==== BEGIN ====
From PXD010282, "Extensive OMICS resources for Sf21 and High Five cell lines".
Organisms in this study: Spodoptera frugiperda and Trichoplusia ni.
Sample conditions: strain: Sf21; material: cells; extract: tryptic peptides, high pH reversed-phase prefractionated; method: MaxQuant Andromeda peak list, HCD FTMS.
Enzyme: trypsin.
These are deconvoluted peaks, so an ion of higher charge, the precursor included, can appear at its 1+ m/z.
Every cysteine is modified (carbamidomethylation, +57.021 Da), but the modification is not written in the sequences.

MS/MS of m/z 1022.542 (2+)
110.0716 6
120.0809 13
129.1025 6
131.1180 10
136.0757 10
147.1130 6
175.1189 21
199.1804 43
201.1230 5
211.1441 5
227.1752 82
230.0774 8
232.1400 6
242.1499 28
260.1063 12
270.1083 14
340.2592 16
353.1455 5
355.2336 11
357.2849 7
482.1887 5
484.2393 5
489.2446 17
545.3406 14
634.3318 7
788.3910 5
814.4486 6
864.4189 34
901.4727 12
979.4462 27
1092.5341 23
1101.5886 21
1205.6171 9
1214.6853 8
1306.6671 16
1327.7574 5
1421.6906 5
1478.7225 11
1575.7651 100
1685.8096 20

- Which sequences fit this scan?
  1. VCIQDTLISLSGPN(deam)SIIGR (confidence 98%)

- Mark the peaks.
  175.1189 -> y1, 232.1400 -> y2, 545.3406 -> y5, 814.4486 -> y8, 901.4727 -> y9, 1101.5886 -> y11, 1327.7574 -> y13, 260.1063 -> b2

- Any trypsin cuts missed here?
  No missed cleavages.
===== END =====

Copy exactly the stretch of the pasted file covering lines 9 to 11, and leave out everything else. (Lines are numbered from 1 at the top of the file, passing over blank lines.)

120.0809 13
129.1025 6
131.1180 10